Darknet, by J.D. Lasica, is “the first comprehensive look at the restrictions being placed on our digital freedoms by the major media powers.”
The more Hollywood and record companies try to ram digital copy protection down our throats, the more prevalent and smarter Darknets will get, these being hidden, encrypted areas on the Net where trading of movies, music, etc. goes on unhindered by copyright laws.
Hollywood doesn’t get it. We aren’t just passive consumers willing to unquestionably take whatever they’re pushing this week. We also create. You want to create a home video and play a few minutes of music from a CD? Bzzzt. That’s illegal. Hip Hop and mixing and mashups? Oh dear no yowls the music business, you can’t do that. Unless you pay us large bucks that is. Out of control capitalism is what it is, willing to cut their own throats in the future in order to make a profit today, short-sighted in the extreme.
It gets worse. Hollywood wants to dumb down your TiVo, create mp3s and movies that erase themselves off your computer after a certain date, and make sure you never ever do something they don’t approve of, like copying a mp3 to a backup CD. You can do that now. Should they have their way, you won’t be able to do that in the future. True loonies like Senator Orrin Hatch shriek that future PCs should have kill swtiches so if you try to use a peer-to-peer network, the computer will self-destruct. I am not making this up.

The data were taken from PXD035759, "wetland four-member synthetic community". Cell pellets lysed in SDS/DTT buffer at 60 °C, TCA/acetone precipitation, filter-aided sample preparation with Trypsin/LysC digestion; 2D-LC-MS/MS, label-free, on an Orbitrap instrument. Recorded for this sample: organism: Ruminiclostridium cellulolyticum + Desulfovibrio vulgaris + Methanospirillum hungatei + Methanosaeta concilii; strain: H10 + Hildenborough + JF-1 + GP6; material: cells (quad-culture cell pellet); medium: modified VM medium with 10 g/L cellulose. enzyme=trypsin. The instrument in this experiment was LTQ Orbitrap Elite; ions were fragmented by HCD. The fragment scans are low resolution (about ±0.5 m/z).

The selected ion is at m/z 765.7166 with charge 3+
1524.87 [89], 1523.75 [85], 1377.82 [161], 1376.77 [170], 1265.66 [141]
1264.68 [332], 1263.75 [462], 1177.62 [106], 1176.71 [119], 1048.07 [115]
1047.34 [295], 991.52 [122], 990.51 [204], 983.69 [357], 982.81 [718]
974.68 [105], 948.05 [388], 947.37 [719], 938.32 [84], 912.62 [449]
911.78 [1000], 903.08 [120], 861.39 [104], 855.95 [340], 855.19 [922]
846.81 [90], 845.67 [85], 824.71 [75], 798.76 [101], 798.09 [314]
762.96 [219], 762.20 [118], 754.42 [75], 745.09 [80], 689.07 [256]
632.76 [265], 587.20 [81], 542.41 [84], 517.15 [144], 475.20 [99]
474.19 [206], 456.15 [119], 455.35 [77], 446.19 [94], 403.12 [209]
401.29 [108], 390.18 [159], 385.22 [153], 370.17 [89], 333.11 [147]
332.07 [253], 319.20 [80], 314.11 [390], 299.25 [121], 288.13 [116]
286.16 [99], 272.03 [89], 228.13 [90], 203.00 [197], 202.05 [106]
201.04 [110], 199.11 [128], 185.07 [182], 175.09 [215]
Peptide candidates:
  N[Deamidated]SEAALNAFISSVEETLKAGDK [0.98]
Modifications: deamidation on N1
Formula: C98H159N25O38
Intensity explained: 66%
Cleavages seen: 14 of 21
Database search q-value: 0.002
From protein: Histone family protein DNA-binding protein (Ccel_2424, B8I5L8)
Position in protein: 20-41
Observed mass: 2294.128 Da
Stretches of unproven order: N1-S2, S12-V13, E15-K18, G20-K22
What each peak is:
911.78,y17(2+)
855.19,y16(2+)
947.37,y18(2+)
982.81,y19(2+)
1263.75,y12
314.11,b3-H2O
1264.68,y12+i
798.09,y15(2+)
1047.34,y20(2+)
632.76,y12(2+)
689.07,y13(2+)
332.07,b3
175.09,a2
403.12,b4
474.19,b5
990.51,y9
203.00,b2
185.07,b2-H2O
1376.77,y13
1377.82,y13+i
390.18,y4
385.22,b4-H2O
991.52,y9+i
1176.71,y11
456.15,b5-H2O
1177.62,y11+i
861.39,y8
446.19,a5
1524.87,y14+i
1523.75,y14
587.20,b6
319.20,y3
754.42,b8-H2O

Enter Darknets. Screw you Hollywood, we’ll do it ourselves. Make our own movies. Music too. And trade them freely. Most Gen-Y’ers think music CDs and videos are way overpriced (that’s because they are!) and plus, they say, the artists usually get shafted. So why shouldn’t we swap whatever we want, when we want, mixing it up and mashing it up as we go.
If Hollywood wins, the content and software on your computer won’t belong to you. It’ll report back home and erase itself if it decides you’ve been naughty. In DarkNet, J.D. Lasica uses darknets as a metaphor for the underground yet powerful forces confronting Hollywood and the music business, forcing them to change, dragging them kicking and screaming into the 21st century.
This is a fascinating book. Underground nets have the latest movies and music on their secret sites sometimes before the release date. Coder geeks cracked Microsoft Media software then released it to all allowing people to pass around high quality video. Personal video broadcasters. Game mods. FreeNet. All stand is opposition to the Hollywood culture that wants to lock everything down.
Darknet is fun to read, even if every few pages I had to jump up and check out some reference to the Net so it took me weeks to finish it!
The author’s conclusions.
1) We are users as well as consumers.
2) Artists should be compensated for their works.
3) The public’s digital rights should be preserved.
4) The DMCA requires a dramatic overhaul.
5) Celebrate participatory culture, don’t outlaw it.
6) The DarkNet is the public’s great equalizing force.
7) The Internet is not an entertainment medium.
8) To make file-sharing and the DarkNet irrelevant, innovate.
9) Trust the marketplace.
10) Efforts to enrich the public domain should be encouraged.
If Darknet wins, and I think it will, it will be a huge paradigm shift. The consumer will become participant and artist, bypassing the old structures, doing it themselves, just like blogs and podcasting are doing now.
Excerpts from the book are online at his Darknet site.